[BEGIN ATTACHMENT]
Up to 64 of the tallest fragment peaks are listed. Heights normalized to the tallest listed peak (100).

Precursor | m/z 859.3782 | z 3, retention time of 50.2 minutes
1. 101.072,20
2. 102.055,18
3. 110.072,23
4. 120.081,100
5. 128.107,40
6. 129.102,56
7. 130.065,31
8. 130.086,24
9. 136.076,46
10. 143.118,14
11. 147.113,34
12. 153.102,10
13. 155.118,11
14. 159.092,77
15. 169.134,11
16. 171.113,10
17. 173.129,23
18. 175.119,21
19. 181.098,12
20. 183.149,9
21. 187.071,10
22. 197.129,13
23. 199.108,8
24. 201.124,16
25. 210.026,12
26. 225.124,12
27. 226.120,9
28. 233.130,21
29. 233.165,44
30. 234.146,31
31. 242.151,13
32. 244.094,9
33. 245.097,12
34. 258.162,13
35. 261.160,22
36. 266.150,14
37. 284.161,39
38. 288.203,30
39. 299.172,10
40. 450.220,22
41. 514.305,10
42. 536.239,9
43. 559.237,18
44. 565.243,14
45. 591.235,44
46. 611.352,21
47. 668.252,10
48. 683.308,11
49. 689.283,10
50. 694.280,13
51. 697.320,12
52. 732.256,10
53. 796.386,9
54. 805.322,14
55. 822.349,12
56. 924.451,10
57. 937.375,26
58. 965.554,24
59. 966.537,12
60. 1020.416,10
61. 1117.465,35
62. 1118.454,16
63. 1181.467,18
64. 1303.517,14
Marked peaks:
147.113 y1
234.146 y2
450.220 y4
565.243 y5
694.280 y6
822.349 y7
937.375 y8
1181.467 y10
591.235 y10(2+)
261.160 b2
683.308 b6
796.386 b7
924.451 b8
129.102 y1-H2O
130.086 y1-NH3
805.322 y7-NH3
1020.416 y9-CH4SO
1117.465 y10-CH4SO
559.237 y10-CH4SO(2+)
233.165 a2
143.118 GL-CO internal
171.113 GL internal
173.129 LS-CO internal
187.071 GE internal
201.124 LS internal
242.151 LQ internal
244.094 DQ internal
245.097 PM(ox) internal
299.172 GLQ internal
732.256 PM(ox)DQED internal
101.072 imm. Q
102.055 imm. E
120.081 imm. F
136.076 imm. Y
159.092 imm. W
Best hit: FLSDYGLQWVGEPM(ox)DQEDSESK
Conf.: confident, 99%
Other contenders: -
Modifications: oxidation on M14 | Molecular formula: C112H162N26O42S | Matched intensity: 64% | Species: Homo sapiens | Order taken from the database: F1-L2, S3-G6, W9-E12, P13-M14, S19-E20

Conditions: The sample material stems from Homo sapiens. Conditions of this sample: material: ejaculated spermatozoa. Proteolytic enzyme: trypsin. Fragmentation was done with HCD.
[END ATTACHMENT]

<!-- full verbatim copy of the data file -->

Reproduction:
Up to 64 of the tallest fragment peaks are listed. Heights normalized to the tallest listed peak (100).

Precursor | m/z 859.3782 | z 3, retention time of 50.2 minutes
1. 101.072,20
2. 102.055,18
3. 110.072,23
4. 120.081,100
5. 128.107,40
6. 129.102,56
7. 130.065,31
8. 130.086,24
9. 136.076,46
10. 143.118,14
11. 147.113,34
12. 153.102,10
13. 155.118,11
14. 159.092,77
15. 169.134,11
16. 171.113,10
17. 173.129,23
18. 175.119,21
19. 181.098,12
20. 183.149,9
21. 187.071,10
22. 197.129,13
23. 199.108,8
24. 201.124,16
25. 210.026,12
26. 225.124,12
27. 226.120,9
28. 233.130,21
29. 233.165,44
30. 234.146,31
31. 242.151,13
32. 244.094,9
33. 245.097,12
34. 258.162,13
35. 261.160,22
36. 266.150,14
37. 284.161,39
38. 288.203,30
39. 299.172,10
40. 450.220,22
41. 514.305,10
42. 536.239,9
43. 559.237,18
44. 565.243,14
45. 591.235,44
46. 611.352,21
47. 668.252,10
48. 683.308,11
49. 689.283,10
50. 694.280,13
51. 697.320,12
52. 732.256,10
53. 796.386,9
54. 805.322,14
55. 822.349,12
56. 924.451,10
57. 937.375,26
58. 965.554,24
59. 966.537,12
60. 1020.416,10
61. 1117.465,35
62. 1118.454,16
63. 1181.467,18
64. 1303.517,14
Marked peaks:
147.113 y1
234.146 y2
450.220 y4
565.243 y5
694.280 y6
822.349 y7
937.375 y8
1181.467 y10
591.235 y10(2+)
261.160 b2
683.308 b6
796.386 b7
924.451 b8
129.102 y1-H2O
130.086 y1-NH3
805.322 y7-NH3
1020.416 y9-CH4SO
1117.465 y10-CH4SO
559.237 y10-CH4SO(2+)
233.165 a2
143.118 GL-CO internal
171.113 GL internal
173.129 LS-CO internal
187.071 GE internal
201.124 LS internal
242.151 LQ internal
244.094 DQ internal
245.097 PM(ox) internal
299.172 GLQ internal
732.256 PM(ox)DQED internal
101.072 imm. Q
102.055 imm. E
120.081 imm. F
136.076 imm. Y
159.092 imm. W
Best hit: FLSDYGLQWVGEPM(ox)DQEDSESK
Conf.: confident, 99%
Other contenders: -
Modifications: oxidation on M14 | Molecular formula: C112H162N26O42S | Matched intensity: 64% | Species: Homo sapiens | Order taken from the database: F1-L2, S3-G6, W9-E12, P13-M14, S19-E20

Conditions: The sample material stems from Homo sapiens. Conditions of this sample: material: ejaculated spermatozoa. Proteolytic enzyme: trypsin. Fragmentation was done with HCD.